5) Overt state racism - blind in the right eye

Institutional racism also manifests itself through the deliberate frustrating of attempts to prosecute race crimes. An instance was revealed in May 2007 when - shortly after the trial begin - Hans-Christoph Glombitza, the Dessau deputy chief of police was quoted telling three police officers responsible for fighting right-wing crime in Saxony-Anhalt, that the regional interior ministry, crime police and police departments were "not happy" with the rise in the reporting of (rather than the existence of) right-wing crime in the state. High crime figures would negatively impact on the population’s sense of security and inflict "sustainable damage to the reputation of our [regional] state". He told the three "not to see everything" and advised them: "there are ways to write reports slowly".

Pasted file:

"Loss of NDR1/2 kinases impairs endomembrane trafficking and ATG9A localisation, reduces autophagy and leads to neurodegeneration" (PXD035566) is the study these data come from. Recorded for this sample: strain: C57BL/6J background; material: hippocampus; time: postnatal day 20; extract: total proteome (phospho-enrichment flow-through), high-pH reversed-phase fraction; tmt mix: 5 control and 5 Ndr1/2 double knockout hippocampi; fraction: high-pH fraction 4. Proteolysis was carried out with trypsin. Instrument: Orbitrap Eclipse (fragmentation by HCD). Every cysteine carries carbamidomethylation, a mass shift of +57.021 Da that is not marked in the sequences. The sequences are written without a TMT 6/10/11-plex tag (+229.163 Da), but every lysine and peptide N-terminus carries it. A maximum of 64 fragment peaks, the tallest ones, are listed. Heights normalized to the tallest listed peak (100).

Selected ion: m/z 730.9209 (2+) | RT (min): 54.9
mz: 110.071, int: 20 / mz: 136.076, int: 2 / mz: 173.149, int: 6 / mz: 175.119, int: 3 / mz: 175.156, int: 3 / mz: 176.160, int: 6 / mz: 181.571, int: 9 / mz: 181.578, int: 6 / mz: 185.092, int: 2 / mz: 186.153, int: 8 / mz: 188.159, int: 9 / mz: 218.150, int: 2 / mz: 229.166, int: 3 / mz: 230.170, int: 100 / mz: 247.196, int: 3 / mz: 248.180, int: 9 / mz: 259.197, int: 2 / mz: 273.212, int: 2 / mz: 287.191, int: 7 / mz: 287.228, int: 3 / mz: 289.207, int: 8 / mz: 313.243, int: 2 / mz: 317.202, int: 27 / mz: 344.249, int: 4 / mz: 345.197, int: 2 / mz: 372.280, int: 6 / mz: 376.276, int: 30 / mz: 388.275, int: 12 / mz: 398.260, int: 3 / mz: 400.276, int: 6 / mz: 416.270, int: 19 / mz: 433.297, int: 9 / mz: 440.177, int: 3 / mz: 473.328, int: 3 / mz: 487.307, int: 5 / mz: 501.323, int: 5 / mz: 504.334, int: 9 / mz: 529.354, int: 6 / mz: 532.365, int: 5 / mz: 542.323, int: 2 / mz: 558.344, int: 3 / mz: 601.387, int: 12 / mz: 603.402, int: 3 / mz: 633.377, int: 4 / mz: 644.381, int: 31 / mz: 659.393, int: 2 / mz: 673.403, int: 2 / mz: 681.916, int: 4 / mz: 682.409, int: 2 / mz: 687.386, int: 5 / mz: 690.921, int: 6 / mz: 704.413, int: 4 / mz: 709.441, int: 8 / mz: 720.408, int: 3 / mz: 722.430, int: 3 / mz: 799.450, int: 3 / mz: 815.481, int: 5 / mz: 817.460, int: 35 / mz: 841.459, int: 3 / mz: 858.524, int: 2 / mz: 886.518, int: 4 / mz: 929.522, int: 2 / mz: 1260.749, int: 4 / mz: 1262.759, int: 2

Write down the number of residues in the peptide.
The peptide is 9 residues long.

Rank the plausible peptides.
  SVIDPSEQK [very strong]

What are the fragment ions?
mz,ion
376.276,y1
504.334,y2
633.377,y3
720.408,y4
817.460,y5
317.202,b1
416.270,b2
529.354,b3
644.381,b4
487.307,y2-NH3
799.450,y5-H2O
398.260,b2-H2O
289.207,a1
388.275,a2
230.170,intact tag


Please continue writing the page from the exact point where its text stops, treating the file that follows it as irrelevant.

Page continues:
Glombitza’s advice came at a time when a Dessau anti-racist group had researched and recorded 168 incidents of right-wing extremist or racism in the region in 2007 alone [10]. The internal security service (Federal Office for the Protection of the Constitution) confirmed this picture: Saxony-Anhalt had the most crimes with a right-wing background per head. The highest rate was in Dessau, where right-wing crime had risen from 141 incidents in 2004, when the three officers started their job, to 238 in 2005 and 392 in 2006. It appears that racist and right-wing crimes were for the first time being tackled by the police and classified as such, rather than treated as regular crime and recorded as juvenile delinquency, a common occurrence in Germany. Steffen Andersch from the Dessau Civitas Network Point against the Right (Civitas-Netzwerkstelle gegen Rechts) says that the three officers’ "link[ed] criminal offences with their right-wing context", thereby increasing right-wing crime statistics. Apparently, this was not their superiors’ desired outcome and the officers were transferred, after which the number of right-wing crimes in the state was cut by almost half [11].